Scotland and other places further away from the Earth’s magnetic poles could lose the Northern Lights in about 30 years, a new study says. A massive reduction in solar energy could shrink the sun’s atmosphere and weaken its influence on Earth, scientists from the University of Reading said in a study published in Scientific Reports. Scientists have called this period a “grand minima”, when the sun will be less active on Earth.

In addition to this, the predicted shifts in solar activity mean that they could affect the planet’s protection from solar flares, and make the sun a big threat to electronic devices. “The magnetic activity of the sun ebbs and flows in predictable cycles, but there is also evidence that it is due to plummet, possibly by the largest amount for 300 years,” said Dr Mathew Owens from the University of Reading.

The scientists believe that around 2050, the sun’s activity could be similar to the Maunder Minimum of the 17th century, during which sun spot activity was hardly recorded. Declining solar activity is marked by a reduction in sunspots, which are formed on the surface of the sun.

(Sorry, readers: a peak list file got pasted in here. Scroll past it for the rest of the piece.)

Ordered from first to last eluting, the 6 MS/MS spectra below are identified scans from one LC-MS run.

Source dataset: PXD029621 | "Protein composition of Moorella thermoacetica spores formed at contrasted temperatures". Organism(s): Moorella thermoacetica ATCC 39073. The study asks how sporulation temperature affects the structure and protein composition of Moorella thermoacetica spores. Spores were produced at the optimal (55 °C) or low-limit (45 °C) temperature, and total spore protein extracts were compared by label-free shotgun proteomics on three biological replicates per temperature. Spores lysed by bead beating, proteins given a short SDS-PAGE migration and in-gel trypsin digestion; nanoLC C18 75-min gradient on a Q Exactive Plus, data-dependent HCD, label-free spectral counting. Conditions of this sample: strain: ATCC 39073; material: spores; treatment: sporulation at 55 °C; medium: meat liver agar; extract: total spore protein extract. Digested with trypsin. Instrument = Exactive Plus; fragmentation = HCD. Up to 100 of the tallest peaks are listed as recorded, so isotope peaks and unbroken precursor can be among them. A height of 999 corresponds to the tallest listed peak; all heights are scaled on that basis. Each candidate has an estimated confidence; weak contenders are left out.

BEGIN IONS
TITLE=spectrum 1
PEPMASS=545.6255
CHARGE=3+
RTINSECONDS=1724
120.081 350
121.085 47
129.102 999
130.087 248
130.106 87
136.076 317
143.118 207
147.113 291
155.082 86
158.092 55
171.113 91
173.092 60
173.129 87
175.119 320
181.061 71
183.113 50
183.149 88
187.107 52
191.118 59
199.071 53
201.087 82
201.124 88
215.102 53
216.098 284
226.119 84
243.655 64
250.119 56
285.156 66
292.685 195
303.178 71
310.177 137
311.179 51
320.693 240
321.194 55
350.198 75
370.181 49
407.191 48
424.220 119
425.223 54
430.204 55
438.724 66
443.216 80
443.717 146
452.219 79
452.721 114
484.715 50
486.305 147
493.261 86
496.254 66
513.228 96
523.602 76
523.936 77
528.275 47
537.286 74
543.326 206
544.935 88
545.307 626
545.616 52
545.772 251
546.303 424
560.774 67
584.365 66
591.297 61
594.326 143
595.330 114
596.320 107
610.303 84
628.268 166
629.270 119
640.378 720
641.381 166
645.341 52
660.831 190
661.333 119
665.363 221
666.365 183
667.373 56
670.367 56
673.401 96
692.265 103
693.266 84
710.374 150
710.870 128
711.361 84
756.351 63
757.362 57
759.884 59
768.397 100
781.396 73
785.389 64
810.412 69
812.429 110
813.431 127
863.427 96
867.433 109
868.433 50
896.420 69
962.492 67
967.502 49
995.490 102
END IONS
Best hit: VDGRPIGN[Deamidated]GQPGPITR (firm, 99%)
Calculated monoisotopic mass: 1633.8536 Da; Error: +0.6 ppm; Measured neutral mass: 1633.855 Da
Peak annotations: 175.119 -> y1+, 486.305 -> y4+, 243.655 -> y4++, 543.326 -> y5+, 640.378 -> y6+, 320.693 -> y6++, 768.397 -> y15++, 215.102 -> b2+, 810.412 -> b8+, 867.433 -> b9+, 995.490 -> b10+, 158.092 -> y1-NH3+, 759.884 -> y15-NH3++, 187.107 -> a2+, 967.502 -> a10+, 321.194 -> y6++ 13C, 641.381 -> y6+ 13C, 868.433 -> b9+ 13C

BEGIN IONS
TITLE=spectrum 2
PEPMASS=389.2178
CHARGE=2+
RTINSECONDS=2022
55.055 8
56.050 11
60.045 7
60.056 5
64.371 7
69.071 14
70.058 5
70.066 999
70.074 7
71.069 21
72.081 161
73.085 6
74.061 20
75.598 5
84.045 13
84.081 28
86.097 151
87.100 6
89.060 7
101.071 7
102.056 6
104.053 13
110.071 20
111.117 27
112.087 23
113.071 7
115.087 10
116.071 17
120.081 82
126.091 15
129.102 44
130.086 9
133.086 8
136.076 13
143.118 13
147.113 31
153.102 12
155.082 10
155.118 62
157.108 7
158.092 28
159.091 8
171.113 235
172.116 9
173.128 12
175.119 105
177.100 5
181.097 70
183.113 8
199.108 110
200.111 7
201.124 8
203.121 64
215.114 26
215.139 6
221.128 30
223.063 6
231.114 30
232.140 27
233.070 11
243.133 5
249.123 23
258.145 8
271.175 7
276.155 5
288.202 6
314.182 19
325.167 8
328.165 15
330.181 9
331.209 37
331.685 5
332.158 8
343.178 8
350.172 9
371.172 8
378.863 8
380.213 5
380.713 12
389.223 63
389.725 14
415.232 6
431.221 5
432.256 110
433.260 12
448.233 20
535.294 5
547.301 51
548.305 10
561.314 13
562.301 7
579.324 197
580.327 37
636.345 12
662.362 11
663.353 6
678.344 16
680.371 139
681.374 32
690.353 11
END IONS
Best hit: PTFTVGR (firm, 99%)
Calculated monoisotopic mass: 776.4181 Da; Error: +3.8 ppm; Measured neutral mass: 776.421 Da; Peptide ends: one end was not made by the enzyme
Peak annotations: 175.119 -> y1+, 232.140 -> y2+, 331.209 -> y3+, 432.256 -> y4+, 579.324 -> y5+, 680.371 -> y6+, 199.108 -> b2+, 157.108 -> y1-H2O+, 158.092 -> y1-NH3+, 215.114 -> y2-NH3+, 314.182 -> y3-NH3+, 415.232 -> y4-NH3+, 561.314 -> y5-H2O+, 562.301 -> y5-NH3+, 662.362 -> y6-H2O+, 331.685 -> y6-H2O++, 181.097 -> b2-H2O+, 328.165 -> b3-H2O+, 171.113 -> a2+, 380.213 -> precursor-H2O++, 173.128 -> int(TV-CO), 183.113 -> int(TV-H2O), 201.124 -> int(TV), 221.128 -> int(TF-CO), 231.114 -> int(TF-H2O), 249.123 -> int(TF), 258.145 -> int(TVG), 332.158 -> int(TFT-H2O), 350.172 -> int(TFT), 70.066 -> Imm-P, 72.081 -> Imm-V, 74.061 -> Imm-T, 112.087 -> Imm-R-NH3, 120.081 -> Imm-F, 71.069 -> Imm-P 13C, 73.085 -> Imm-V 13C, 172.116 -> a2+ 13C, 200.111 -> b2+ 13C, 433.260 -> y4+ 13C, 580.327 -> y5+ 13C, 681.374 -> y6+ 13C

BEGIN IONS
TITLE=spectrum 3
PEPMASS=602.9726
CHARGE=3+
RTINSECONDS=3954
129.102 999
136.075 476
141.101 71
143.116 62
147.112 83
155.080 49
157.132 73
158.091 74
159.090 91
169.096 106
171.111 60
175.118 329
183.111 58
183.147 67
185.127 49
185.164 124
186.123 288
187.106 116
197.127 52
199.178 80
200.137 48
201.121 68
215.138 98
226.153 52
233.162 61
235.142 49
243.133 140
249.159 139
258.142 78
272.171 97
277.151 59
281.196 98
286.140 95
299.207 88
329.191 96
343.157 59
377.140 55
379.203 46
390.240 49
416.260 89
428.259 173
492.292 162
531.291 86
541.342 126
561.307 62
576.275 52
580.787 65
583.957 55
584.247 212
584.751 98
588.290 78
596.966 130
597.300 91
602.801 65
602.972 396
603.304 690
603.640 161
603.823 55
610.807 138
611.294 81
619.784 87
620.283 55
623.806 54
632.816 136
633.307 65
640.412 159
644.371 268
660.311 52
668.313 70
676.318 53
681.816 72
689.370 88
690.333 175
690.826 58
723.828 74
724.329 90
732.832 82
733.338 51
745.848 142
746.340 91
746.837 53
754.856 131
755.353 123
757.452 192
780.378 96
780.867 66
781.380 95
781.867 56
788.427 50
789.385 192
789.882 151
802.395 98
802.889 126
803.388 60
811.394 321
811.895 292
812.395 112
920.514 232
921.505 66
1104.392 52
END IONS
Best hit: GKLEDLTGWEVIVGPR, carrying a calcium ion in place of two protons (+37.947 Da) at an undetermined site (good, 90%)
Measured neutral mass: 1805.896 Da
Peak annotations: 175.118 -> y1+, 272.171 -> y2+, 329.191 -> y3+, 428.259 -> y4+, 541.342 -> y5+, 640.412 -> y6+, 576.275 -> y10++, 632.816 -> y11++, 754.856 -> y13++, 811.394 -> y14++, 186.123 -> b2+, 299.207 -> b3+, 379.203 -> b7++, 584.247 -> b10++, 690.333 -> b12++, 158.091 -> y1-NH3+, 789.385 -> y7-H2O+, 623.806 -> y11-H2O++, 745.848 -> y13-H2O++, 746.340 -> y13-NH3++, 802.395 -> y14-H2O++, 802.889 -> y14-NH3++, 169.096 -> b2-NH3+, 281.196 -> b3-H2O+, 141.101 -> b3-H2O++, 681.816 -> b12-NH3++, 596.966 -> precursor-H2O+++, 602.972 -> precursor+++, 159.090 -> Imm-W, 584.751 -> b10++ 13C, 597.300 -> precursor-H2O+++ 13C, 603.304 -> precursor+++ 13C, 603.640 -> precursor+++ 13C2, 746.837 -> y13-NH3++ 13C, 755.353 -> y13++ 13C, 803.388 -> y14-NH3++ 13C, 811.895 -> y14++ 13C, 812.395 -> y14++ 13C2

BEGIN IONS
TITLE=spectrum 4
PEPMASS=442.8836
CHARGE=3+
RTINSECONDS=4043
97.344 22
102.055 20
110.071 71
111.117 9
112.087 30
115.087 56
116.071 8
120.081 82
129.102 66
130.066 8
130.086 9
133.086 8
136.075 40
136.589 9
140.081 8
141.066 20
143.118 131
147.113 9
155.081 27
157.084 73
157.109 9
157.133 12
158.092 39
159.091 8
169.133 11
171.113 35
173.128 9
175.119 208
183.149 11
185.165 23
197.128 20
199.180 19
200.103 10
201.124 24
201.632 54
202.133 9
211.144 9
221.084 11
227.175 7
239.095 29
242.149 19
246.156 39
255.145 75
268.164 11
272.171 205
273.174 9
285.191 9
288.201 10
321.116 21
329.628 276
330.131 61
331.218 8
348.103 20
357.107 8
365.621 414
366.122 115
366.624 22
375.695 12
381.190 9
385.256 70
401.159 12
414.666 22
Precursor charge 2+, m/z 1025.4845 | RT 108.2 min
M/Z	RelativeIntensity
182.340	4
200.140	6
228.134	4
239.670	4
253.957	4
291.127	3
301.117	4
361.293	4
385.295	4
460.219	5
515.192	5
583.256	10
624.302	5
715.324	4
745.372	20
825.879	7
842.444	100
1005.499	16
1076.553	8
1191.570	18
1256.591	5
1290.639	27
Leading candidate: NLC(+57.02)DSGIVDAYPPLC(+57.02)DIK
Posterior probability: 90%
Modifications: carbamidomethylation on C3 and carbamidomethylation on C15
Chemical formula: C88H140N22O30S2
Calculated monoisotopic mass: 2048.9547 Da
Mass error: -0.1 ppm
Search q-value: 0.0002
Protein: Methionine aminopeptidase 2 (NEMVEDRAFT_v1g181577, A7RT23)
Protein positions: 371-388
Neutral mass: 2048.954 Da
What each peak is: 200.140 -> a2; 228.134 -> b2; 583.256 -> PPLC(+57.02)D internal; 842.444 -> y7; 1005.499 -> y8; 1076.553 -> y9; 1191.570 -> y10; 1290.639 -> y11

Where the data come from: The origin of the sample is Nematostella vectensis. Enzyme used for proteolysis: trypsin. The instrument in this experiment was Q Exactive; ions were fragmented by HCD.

The reduction in solar activity could also increase the amount of harmful radiation from outer space to which we are exposed. This will be because the Earth’s protection against radiation will be minimal during the grand minima.

“As the sun becomes less active, sunspots and coronal ejections will become less frequent. However, if a mass ejection did hit the Earth, it could be even more damaging to the electronic devices on which society is now so dependent,” Popular Mechanics quoted Owens as saying.

A coronal mass ejection is a massive release of plasma and magnetic field from the sun, which if directed at the Earth can cause geomagnetic storms that disrupt the planet’s magnetosphere. One such storm hit Quebec, Canada in 1989, affecting the city’s electricity system for nine hours. These storms also affect high frequency radio transmissions, among other things. More recently, a geomagnetic storm was expected to hit Earth in 2012, but passed by without striking the planet.